Pope from February 1, 772 – December 25, 795
Lived: c. 700 – December 25, 795
Give me the scoop on Adrian I.
A Roman by birth, Adrian set himself up well to follow Stephen III and take over the papacy at such an uneasy time in the Church’s history. Adrian was from a noble family, had been a valuable steward to both Paul I and Stephen III before him, and (perhaps most important) he was a pious man to boot. These qualities of Adrian’s helped the Roman clergy fend off a coup from the Lombards to put Stephen’s rogue assistant, Paul Afiarta, on the throne. At the election, Rome’s clergy unanimously said, “Yo, Adrian,” consecrating him pope on February 1, 772.
One of Adrian’s major successes in office was helping quash the iconoclast heresy once and for all. In the Seventh Ecumenical Council, at Nicea in 787, the question was settled and the use of images in veneration and worship approved. Though we’re unsure how large a role the pope played, Adrian I nevertheless approved the council’s findings at its closing. Adrian I died on Christmas Day, 795, and was buried in St. Peter’s Basilica.
What was he known for?
Adrian I’s near-quarter-century in office was mostly occupied in solidifying relations with Charlemagne and the Frankish Kingdom, and managing the lands he’d been given by Pepin (Charlemagne’s dad) in northern and central Italy. Charlemagne, a zealous and faithful Catholic ruler, came to the pope’s aid in defeating the Lombard king, Desiderius, and ultimately drove them from Italy for good in 774. It was then that Charlemagne reaffirmed his father’s gift to the Church a decade and a half earlier.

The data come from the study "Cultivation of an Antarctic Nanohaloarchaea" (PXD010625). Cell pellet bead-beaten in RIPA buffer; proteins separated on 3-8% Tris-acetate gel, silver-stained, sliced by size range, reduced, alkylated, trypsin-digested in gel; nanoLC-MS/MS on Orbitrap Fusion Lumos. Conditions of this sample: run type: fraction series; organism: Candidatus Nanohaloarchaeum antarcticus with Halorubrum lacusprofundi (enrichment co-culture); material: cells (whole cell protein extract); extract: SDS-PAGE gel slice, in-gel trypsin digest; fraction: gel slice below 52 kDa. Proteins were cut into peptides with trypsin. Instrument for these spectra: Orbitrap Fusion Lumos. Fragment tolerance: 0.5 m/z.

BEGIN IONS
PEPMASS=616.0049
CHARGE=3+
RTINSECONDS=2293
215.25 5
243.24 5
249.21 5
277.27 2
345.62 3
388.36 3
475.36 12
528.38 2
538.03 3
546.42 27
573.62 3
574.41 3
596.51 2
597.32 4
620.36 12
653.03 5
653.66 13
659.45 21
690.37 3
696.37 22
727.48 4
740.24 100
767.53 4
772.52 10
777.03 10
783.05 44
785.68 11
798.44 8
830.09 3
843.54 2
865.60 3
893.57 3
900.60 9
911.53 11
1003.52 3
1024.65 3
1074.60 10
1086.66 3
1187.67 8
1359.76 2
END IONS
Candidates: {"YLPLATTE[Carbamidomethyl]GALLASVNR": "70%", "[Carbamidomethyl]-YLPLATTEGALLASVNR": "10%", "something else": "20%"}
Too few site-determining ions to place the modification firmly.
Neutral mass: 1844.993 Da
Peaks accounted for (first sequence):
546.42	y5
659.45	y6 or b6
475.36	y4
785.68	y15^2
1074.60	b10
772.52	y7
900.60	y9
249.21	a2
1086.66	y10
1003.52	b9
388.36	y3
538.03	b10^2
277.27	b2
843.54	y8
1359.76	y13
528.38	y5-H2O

After his win over the Lombards, Charlemagne traveled to Rome and spent Easter with Adrian I. It was there that he also asked the pope to help him unify western Europe under canon law. Adrian was happy to do so, and provided the king with a compendium of the law from the Sixth Century, which had recently been updated and enlivened by Adrian. This move eventually helped Catholics see the pope as the source of guidance on Church law, no matter how large or small.
Adrian’s reign of 23 years, ten months, and four days was the longest of any successor of St. Peter up to that point in history, and remained so for a millennium afterward. Holding the silver medal behind St. Peter (34 or 37 years) for the next 1,003 years, it wasn’t until Pius VI’s papacy from 1775-1799 that Adrian I relinquished second place. He’s now No. 6 on the list of longest-serving popes, behind Peter, Bl. Pius IX (1846-1878), St. John Paul II (1978-2005), Leo XIII (1878-1903), and Pius VI.
What else was going on in the world at the time?
783 was a rough year for Charlemagne. On April 30, his wife, Hildegard, died in childbirth after bearing her ninth child in 12 years. Just months later, Charlemagne’s mother, Bertrada of Laon, died and was buried next to Pepin at the Abbey of St. Denis in Paris. He did, however, marry again in October.
SOURCES (and further reading)John, E. (1964). The Popes: A concise biographical history. New York: Hawthorn Books.
Pope Adrian I – http://www.newadvent.org/cathen/01155b.htm
Pope Adrian I – https://en.wikipedia.org/wiki/Pope_Adrian_I
780s – https://en.wikipedia.org/wiki/780s